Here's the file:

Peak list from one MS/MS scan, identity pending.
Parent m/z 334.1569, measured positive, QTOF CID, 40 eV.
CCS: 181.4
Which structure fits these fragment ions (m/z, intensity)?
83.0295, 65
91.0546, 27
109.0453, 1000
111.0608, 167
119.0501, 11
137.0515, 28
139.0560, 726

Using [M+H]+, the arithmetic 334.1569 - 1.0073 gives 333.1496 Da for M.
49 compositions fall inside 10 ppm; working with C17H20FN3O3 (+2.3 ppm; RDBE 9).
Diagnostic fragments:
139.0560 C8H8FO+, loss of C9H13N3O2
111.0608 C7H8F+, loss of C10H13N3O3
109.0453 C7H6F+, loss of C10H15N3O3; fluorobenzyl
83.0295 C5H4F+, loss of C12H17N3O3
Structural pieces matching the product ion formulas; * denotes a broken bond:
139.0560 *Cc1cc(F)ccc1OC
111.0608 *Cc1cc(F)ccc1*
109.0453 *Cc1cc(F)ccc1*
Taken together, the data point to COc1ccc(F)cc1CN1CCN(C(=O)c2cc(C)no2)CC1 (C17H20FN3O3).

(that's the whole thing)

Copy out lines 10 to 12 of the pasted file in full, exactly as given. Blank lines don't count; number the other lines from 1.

137.0515, 28
139.0560, 726

Using [M+H]+, the arithmetic 334.1569 - 1.0073 gives 333.1496 Da for M.